We read with interest the article by Zucker et al,1 “Psychological and psychosocial impairment in preschoolers with selective eating.” The authors reported that moderate and severe selective eating (SE) were associated with current and future psychological symptoms, and that “findings suggest that health care providers should intervene at even moderate levels of SE.” We believe that the reported data do not support these conclusions.
The authors deem this study population to be a “community sample,” but the participant selection process yielded a population not representative of most communities. After screening 3433 primary care patients, the authors selected all 943 patients deemed at high risk for anxiety disorder and a small random selection (n = 189) of the remaining, low risk patients yielding a final sample where 83% were at high risk. The study sampling frame was appropriate for the authors’ original study on anxiety, but not appropriate for a study of SE. Despite the authors’ application of sampling weights, we remain concerned about the stability of study estimates, given the small size of their low-risk sample and the low frequency of SE and measured outcomes. Even with sampling weights applied, the prevalence of anxiety and other disorders presented in Table 2 is two- to ninefold higher than other studies using a similar primary care population and the same diagnostic tool.2
Moderate SE was defined as a child eating “only within the range of his/her preferred foods,” without clarifying the degree of restriction or chronicity. Most children are a little hesitant to eat something they have not eaten before. Without a precise definition of moderate SE, and no comparative “mild SE,” we cannot ascertain whether moderate SE was developmentally inappropriate.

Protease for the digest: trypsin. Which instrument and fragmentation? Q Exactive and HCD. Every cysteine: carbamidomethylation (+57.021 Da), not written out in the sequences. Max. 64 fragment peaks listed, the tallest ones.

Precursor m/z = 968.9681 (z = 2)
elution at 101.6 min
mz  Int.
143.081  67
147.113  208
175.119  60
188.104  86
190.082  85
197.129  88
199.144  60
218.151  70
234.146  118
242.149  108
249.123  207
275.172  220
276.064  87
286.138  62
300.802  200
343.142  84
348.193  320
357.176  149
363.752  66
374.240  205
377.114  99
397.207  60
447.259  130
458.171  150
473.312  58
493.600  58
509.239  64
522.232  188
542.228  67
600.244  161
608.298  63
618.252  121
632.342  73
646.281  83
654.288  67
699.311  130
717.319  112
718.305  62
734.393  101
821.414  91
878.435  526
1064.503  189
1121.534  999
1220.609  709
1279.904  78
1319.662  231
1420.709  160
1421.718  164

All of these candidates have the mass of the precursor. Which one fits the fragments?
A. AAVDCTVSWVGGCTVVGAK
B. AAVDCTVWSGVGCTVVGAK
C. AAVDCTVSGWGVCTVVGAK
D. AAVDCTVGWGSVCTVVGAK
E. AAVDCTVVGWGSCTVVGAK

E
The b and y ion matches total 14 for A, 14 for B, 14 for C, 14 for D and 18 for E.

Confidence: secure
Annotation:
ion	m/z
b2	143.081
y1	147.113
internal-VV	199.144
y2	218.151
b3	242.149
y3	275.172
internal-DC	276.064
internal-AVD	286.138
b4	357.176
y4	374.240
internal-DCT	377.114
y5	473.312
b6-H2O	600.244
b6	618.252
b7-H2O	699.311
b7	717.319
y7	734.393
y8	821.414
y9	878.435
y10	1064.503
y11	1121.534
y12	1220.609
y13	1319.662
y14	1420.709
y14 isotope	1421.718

The authors’ statement that their “findings suggest that health care providers should intervene at even moderate levels of SE” is not supported by their data. There were no statistically significant differences between the no SE and moderate SE groups for any psychiatric diagnosis (Table 2), and the statistically significant differences in symptom count (Fig 2) are of debatable clinical significance. If a medical condition underlies the SE, the symptoms described in Fig 2 may be a natural response that could improve with treatment of the underlying condition. Finally, the authors did not control for potential confounders such as maternal anxiety, which could influence both a child’s predisposition for anxiety disorders, as well as the parental report of both SE behaviors and psychiatric symptoms.
The authors assert that “the term SE (or ‘picky eating’) is now obsolete. If an individual presents to primary care with the presenting problem of SE, then impairment is implied.” Our interpretation of these data is that, among children predisposed to anxiety, SE may represent impairment and another manifestation of underlying psychopathology. To support the authors’ assertion that all picky eaters presenting to primary care are at substantially greater risk of worrisome psychopathology requiring intervention, a cohort study that is truly representative of the general population must be conducted. We hope this study stimulates further research in this area.
POTENTIAL CONFLICT OF INTEREST: The authors have indicated they have no potential conflicts of interest to disclose.
- Copyright © 2016 by the American Academy of Pediatrics